In Northwest Europe, reduced run rates at the Grangemouth refinery in Scotland because of the Forties pipeline closure have started to have an impact on the region’s gasoline supplies.
After five straight draws, gasoline stocks in the Amsterdam-Rotterdam-Antwerp hub fell to 833,000 metric tons (mt) the week ended December 20, according to data from PJK International.
The Grangemouth refinery is largely fed by North Sea crude via the 600,000 b/d Forties pipeline.
NYMEX ULTRA-LOW SULFUR DIESEL (ULSD) CRACK ABOVE $25 PER BARREL (/B)
The differential for the Gulf Coast ULSD market to NYMEX ULSD fell to its biggest discount since March 2016, driven in part by a desire to minimize ad valorem taxes that are based on holdings at the end of December. That has spurred selling interest, though USGC stocks of low and ultra-low sulfur diesel look pretty tight. Combined USGC stocks were 34.5 million barrels the week ended December 15, 6.3% below the year-ago level and 1.4% less than the five-year average for the same time of year.
Even though diesel stocks on the Atlantic Coast sit 22.6% above the five-year average at 45.457 million barrels, the NYMEX ULSD crack remains solid. The ULSD crack was 96 cents higher at $25.31/b on Tuesday afternoon, moving above the approximately $22-$25/b range in place since September.
Forecasts calling for relatively cold temperatures across the eastern and central U.S. this week have boosted heating fuel demand.
Total distillate inventories are expected to have fallen 780,000 barrels last week. That compares with an average build of 470,000 barrels for the same week from 2012-16.
CRUDE DRAWS LIKELY CONTINUE
Crude oil stocks are expected to have fallen by 3.5 million barrels last week. The five-year average shows a draw of 737,000 barrels for the same reporting period.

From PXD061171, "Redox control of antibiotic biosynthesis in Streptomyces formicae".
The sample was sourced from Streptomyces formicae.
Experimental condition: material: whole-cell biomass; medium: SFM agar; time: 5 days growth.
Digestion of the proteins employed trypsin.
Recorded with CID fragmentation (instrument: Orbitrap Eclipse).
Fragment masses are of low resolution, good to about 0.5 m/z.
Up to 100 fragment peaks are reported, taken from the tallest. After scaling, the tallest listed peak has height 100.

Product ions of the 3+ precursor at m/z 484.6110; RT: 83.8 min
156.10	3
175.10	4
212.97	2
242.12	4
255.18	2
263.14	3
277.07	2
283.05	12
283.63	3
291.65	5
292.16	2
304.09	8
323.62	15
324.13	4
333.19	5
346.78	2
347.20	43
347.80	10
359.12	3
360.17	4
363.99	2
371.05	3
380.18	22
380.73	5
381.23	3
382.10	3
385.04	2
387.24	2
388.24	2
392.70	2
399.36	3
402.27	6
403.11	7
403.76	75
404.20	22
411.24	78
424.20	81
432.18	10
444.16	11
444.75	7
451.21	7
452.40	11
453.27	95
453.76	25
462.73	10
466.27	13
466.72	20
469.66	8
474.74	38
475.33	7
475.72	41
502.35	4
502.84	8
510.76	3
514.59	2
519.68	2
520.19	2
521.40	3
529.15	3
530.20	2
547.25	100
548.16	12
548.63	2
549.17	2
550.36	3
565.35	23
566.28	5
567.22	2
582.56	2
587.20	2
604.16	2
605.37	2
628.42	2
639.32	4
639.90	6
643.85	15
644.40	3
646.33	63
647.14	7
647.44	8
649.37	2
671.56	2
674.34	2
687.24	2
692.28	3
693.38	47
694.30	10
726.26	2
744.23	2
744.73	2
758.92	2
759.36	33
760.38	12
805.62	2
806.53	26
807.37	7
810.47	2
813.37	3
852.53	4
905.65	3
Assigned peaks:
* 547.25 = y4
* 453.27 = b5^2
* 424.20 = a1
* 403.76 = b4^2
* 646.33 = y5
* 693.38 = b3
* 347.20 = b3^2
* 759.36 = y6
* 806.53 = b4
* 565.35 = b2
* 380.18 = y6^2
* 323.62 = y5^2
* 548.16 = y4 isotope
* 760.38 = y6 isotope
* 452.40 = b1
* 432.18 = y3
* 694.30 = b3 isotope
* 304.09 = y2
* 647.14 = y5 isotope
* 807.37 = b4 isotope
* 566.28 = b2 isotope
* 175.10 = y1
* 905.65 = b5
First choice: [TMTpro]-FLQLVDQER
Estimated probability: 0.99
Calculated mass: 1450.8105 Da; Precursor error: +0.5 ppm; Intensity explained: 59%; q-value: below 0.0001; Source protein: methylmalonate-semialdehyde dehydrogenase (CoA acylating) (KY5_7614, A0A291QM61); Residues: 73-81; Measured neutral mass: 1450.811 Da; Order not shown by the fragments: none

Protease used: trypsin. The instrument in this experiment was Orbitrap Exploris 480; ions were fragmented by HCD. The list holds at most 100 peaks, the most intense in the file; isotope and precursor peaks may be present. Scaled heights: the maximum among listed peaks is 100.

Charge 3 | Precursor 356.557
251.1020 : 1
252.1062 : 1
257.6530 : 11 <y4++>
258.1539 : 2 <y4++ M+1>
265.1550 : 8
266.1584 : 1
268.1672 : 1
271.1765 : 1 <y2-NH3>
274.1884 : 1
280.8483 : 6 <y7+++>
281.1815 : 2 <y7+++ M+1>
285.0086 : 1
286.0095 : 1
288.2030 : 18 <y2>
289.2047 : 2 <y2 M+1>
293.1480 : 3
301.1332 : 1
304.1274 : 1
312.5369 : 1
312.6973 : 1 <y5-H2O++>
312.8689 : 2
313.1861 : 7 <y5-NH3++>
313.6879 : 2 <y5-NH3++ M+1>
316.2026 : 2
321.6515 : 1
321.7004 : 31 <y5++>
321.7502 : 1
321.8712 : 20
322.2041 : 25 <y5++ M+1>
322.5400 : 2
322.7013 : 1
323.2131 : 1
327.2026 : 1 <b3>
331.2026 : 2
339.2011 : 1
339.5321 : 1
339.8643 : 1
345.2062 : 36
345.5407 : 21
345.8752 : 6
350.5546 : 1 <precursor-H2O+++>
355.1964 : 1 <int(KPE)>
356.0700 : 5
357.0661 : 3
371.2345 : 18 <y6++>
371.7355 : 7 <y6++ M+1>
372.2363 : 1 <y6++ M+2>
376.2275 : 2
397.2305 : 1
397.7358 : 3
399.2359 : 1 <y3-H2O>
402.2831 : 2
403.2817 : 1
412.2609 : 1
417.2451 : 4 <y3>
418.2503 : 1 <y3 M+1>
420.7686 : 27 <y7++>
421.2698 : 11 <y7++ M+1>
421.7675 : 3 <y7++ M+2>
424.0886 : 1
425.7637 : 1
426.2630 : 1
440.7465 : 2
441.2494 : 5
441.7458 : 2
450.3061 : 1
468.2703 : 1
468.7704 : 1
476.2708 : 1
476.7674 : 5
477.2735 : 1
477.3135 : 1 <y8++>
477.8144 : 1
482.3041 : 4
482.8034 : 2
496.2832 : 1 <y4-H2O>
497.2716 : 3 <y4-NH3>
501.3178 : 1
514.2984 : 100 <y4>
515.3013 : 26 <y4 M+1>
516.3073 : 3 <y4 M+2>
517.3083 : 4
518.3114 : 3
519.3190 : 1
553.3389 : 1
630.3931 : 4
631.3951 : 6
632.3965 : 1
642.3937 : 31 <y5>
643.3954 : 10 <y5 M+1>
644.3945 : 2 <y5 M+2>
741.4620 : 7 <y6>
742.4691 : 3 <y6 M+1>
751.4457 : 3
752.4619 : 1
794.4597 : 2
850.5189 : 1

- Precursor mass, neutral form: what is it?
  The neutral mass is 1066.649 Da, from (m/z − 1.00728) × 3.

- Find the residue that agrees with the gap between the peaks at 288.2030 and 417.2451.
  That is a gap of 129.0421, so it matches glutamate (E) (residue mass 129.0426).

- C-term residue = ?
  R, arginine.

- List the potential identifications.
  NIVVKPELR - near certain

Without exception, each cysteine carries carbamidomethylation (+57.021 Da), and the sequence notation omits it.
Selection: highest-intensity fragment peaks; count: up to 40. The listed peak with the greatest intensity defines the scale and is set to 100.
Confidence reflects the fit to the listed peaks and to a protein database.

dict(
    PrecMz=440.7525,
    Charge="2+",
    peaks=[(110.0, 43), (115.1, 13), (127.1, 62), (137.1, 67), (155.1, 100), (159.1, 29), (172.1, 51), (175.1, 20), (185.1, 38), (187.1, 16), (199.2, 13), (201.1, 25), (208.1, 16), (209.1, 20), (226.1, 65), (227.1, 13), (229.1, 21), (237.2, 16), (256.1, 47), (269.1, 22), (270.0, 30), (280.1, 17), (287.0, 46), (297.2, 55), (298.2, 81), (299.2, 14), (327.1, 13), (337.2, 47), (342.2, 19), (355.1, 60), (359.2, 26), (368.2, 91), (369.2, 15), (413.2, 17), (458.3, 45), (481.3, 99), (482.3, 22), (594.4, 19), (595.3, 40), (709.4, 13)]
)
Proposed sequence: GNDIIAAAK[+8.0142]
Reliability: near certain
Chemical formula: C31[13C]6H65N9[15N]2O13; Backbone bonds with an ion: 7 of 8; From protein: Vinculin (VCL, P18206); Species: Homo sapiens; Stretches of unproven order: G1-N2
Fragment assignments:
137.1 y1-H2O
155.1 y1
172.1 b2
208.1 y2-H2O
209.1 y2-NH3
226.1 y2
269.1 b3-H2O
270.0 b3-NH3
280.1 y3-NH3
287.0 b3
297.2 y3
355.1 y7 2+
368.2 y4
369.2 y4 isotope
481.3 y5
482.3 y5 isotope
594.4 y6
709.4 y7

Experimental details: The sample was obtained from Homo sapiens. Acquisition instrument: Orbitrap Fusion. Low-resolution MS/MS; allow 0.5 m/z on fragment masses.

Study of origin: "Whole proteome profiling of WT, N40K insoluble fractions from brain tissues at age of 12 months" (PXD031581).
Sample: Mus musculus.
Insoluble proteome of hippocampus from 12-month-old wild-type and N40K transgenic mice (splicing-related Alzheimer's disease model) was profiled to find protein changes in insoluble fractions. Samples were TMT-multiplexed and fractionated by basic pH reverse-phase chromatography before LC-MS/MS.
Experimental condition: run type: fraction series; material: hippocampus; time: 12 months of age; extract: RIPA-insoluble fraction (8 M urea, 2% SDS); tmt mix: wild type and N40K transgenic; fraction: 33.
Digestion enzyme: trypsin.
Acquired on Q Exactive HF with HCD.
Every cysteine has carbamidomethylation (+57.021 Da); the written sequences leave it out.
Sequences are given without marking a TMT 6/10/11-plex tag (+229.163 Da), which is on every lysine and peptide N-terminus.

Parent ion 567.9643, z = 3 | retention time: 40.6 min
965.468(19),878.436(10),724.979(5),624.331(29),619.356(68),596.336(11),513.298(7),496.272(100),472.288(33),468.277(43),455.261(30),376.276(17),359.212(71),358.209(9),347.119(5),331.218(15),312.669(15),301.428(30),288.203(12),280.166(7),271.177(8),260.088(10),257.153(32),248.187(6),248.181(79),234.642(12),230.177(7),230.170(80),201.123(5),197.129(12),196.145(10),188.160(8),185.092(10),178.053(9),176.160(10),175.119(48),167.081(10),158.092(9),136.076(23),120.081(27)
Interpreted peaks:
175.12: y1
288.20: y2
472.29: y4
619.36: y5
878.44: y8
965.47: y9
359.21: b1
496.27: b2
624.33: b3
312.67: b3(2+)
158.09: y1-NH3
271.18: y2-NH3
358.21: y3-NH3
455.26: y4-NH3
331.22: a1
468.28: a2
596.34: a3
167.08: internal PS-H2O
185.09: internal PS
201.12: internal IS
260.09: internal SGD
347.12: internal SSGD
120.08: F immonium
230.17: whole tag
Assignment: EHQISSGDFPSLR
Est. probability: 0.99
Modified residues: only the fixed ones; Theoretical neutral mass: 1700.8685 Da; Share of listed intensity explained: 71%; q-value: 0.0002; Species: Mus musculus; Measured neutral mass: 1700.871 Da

Inventories have already dropped for five straight weeks by 22.5 million barrels to 436.49 million barrels, the fewest since October 2015.
The surplus to the five-year average equals 10.2%, down from more than 25% in mid-September.
This tightening has raised the profile of supply disruptions, which now seem more likely to become market-moving events.
Prompt-month New York Mercantile Exchange (NYMEX) crude oil futures had been trading in a band of $56-$59/b, but moved above that range Tuesday on news of a pipeline explosion in Libya that may result in the loss of supply. That comes on top of the Forties pipeline closure which remains shut for repairs after a crack was discovered in an onshore section in eastern Scotland earlier this month. U.S. crude oil producers will probably seize the opportunity to replace any lost barrels, particularly with the ICE Brent/WTI spread hovering Tuesday afternoon wider than $7/b.
High exports will help lower U.S. crude oil inventories further, as will strong refinery activity. Crude oil refinery runs averaged 17 million b/d over the last four weeks, more than 500,000 b/d above the same period a year ago.
Refinery utilization is expected to have fallen by 0.4 percentage points last week to 93.7% of capacity. A year ago the utilization rate equaled 91% of capacity.
* Reformulated blend stock for oxygenate blending (RBOB) futures contract, the biggest premium to the front-month contract since late August.
** Implied demand is the amount of product that moves through the U.S. distribution system, not actual end consumption.